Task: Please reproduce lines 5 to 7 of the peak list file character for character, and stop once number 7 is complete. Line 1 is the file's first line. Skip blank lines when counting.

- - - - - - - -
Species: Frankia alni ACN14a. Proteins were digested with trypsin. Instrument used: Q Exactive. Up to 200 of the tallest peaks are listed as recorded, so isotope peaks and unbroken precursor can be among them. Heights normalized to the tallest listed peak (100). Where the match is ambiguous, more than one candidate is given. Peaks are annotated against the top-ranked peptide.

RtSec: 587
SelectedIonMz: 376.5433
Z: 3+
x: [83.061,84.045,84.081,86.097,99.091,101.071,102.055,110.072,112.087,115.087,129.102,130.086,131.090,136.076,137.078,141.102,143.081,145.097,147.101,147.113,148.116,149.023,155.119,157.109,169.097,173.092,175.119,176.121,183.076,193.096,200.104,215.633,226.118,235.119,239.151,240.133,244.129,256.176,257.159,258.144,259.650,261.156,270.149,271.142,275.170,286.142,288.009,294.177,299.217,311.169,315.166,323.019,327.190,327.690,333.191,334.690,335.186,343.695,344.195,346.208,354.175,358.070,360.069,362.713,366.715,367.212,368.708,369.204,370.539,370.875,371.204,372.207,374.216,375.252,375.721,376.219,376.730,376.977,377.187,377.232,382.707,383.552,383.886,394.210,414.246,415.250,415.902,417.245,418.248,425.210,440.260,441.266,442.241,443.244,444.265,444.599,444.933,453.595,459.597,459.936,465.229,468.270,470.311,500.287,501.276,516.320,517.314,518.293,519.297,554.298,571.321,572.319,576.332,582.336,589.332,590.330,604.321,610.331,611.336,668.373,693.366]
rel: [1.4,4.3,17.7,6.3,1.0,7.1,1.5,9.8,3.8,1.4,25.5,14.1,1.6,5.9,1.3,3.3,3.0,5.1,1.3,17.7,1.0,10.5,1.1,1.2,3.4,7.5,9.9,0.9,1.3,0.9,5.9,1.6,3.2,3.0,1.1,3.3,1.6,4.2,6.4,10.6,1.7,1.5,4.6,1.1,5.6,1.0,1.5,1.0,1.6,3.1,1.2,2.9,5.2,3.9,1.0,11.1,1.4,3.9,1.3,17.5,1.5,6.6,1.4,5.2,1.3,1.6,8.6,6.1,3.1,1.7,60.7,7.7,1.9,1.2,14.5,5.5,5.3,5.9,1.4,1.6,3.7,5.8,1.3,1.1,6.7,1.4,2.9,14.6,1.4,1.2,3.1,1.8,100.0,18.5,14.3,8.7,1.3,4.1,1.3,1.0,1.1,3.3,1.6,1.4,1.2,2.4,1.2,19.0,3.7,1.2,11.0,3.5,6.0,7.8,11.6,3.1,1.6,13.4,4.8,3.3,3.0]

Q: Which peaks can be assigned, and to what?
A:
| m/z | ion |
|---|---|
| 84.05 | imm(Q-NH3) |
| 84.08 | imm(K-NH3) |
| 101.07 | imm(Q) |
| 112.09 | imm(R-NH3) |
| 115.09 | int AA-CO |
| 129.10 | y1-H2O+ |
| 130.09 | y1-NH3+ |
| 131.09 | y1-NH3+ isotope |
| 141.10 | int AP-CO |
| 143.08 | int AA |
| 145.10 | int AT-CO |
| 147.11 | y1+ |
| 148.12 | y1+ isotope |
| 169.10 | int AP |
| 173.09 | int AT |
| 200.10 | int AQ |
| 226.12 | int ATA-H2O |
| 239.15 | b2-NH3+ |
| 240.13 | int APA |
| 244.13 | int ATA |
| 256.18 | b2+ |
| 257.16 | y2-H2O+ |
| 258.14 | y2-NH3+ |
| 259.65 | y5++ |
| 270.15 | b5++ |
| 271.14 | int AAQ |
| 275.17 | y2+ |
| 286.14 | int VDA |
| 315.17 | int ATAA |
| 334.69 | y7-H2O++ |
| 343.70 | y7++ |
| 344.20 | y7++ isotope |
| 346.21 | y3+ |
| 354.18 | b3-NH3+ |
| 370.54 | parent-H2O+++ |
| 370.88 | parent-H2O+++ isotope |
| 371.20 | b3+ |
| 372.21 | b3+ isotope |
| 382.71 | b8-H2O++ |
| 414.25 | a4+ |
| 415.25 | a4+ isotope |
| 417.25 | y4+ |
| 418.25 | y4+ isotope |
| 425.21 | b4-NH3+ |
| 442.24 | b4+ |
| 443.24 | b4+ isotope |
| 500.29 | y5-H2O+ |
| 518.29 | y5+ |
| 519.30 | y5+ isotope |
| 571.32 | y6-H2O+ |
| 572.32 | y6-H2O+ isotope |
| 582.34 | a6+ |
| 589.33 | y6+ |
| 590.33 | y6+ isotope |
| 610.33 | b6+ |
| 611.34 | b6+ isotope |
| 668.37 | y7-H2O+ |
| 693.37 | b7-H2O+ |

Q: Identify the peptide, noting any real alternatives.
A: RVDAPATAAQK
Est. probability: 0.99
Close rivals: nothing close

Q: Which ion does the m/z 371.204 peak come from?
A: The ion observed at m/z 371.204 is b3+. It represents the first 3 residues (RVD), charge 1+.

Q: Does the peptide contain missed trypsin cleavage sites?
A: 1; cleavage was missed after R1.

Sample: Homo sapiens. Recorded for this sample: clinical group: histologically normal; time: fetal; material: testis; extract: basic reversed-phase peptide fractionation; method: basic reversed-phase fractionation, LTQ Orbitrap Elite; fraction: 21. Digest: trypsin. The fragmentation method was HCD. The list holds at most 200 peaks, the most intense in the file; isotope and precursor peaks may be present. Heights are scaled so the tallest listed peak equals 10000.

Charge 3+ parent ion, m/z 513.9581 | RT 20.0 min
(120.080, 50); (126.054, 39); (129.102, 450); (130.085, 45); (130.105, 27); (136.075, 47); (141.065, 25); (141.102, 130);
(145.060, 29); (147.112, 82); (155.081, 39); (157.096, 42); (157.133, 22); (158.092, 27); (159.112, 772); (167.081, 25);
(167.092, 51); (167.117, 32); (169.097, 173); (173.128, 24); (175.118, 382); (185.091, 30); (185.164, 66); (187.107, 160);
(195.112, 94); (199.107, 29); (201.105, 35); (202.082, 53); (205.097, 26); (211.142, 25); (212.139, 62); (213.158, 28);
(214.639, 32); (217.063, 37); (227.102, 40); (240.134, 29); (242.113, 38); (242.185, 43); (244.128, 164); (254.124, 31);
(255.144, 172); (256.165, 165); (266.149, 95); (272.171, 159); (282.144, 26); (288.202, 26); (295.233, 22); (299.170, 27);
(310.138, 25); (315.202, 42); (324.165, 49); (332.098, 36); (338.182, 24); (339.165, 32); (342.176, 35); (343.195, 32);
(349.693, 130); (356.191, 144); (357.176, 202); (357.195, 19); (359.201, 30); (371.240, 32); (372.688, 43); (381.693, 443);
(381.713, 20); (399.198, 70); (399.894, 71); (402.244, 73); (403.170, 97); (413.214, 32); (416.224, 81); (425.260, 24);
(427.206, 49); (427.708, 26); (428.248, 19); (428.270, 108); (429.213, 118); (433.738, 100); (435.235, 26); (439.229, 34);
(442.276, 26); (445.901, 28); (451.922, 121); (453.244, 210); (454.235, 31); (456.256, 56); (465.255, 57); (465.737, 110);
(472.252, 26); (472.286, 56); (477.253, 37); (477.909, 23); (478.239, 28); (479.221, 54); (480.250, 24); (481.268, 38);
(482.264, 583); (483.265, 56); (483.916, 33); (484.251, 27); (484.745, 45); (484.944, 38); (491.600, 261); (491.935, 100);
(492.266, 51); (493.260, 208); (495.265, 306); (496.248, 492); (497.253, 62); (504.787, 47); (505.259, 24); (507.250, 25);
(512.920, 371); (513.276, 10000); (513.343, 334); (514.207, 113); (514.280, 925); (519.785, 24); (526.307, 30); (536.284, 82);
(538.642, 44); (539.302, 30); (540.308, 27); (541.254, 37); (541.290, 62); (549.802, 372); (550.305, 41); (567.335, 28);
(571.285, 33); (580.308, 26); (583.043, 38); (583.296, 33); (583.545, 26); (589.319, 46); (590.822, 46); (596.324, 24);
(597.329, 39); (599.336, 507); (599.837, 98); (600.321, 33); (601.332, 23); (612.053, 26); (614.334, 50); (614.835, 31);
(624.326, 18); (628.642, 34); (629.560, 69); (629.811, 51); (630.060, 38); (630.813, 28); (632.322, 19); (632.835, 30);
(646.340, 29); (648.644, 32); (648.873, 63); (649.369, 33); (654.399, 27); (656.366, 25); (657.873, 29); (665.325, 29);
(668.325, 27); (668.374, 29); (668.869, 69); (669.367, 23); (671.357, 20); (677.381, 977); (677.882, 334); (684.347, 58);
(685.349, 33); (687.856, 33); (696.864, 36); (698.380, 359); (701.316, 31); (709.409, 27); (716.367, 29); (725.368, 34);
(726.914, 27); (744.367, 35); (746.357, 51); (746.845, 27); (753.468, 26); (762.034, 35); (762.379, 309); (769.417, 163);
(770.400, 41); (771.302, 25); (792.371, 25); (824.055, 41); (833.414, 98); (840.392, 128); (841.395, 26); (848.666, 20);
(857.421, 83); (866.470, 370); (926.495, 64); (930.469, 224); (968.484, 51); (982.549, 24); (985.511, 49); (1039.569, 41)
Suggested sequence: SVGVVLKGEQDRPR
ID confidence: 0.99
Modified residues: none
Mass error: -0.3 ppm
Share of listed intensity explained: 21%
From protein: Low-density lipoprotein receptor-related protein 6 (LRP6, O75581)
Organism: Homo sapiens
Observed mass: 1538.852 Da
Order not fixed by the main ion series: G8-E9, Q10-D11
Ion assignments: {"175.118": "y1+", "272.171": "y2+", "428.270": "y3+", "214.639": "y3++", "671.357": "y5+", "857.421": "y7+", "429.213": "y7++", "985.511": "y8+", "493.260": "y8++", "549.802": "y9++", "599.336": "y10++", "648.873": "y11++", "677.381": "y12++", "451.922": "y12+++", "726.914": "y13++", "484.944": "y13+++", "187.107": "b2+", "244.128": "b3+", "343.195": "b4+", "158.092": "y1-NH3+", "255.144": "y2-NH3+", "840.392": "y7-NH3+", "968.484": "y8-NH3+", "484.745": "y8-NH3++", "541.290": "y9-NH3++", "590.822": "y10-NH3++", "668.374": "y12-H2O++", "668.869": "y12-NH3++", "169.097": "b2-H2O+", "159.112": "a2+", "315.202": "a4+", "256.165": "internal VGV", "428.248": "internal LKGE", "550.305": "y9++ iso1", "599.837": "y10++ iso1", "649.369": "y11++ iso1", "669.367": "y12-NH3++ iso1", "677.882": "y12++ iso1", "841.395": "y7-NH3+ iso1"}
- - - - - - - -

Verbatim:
x: [83.061,84.045,84.081,86.097,99.091,101.071,102.055,110.072,112.087,115.087,129.102,130.086,131.090,136.076,137.078,141.102,143.081,145.097,147.101,147.113,148.116,149.023,155.119,157.109,169.097,173.092,175.119,176.121,183.076,193.096,200.104,215.633,226.118,235.119,239.151,240.133,244.129,256.176,257.159,258.144,259.650,261.156,270.149,271.142,275.170,286.142,288.009,294.177,299.217,311.169,315.166,323.019,327.190,327.690,333.191,334.690,335.186,343.695,344.195,346.208,354.175,358.070,360.069,362.713,366.715,367.212,368.708,369.204,370.539,370.875,371.204,372.207,374.216,375.252,375.721,376.219,376.730,376.977,377.187,377.232,382.707,383.552,383.886,394.210,414.246,415.250,415.902,417.245,418.248,425.210,440.260,441.266,442.241,443.244,444.265,444.599,444.933,453.595,459.597,459.936,465.229,468.270,470.311,500.287,501.276,516.320,517.314,518.293,519.297,554.298,571.321,572.319,576.332,582.336,589.332,590.330,604.321,610.331,611.336,668.373,693.366]
rel: [1.4,4.3,17.7,6.3,1.0,7.1,1.5,9.8,3.8,1.4,25.5,14.1,1.6,5.9,1.3,3.3,3.0,5.1,1.3,17.7,1.0,10.5,1.1,1.2,3.4,7.5,9.9,0.9,1.3,0.9,5.9,1.6,3.2,3.0,1.1,3.3,1.6,4.2,6.4,10.6,1.7,1.5,4.6,1.1,5.6,1.0,1.5,1.0,1.6,3.1,1.2,2.9,5.2,3.9,1.0,11.1,1.4,3.9,1.3,17.5,1.5,6.6,1.4,5.2,1.3,1.6,8.6,6.1,3.1,1.7,60.7,7.7,1.9,1.2,14.5,5.5,5.3,5.9,1.4,1.6,3.7,5.8,1.3,1.1,6.7,1.4,2.9,14.6,1.4,1.2,3.1,1.8,100.0,18.5,14.3,8.7,1.3,4.1,1.3,1.0,1.1,3.3,1.6,1.4,1.2,2.4,1.2,19.0,3.7,1.2,11.0,3.5,6.0,7.8,11.6,3.1,1.6,13.4,4.8,3.3,3.0]

Q: Which peaks can be assigned, and to what?